A compromise was met, but ASB had hoped for dresses to the mid-thigh length, and ultimately agreed to do midi and maxi dresses. Seniors rushed to propose new theme ideas to enhance the school event and settled on ‘Homecoming in the Hamptons.’

“While I wish we could wear short dresses, I understand to a certain extent where she is coming from. I think it just totally sucks for us to have our senior year- not get to do what most schools do,” Ronco shared.

There is no doubt that others alongside Ronco are understanding of the necessity of a dress code. Administration must be firm with guidelines to promote Catholic ideals, which includes a level of modesty that students should be able to meet. Principal Conroy’s perspective of the dress code is certainly understandable, but students remained discontent with their inputs being ‘zipped-up’.

The endless debate over Cathedral Catholic’s dress code seems to not stem from the restrictions themselves, but rather the lack of input from student opinion. This lengthening question remains a topic that students will likely continue to dwell on as the years pass and the rules grow longer: How many more dress codes until Cathedral Catholic can no longer cover up their unhappy community? Or will the dress codes finally cover up the students themselves?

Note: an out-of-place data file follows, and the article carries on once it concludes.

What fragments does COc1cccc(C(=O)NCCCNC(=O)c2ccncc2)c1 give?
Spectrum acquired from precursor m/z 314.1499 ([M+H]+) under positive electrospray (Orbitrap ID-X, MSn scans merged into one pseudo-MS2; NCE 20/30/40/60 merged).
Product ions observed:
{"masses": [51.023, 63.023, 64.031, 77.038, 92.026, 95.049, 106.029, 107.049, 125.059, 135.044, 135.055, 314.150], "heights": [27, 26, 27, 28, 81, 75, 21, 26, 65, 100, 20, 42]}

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About the Contributor
Hong-An Phan, Editor in Chief
Native to San Diego, Hong-An Phan is a Co- Editor in Chief for Dons Press. After three consecutive years as part of the staff, Hong-An is looking forward to writing compelling articles that connect and touch many. She hopes that her craft excites those around her and sparks a curiosity about the world around them. Outside the walls of her Journalism III Honors classroom, Hong-An can be found trying new food places, shopping with her friends, cooking fusion foods with her sister, or reading a book from her collection of 90+ novels that she is very proud of.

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    Sarah BrownSep 20, 2023 at 8:16 PM

    I personally love this article! Great job connecting years worth of community opinions to target a timely concern. I loved the end!!!!

    Reply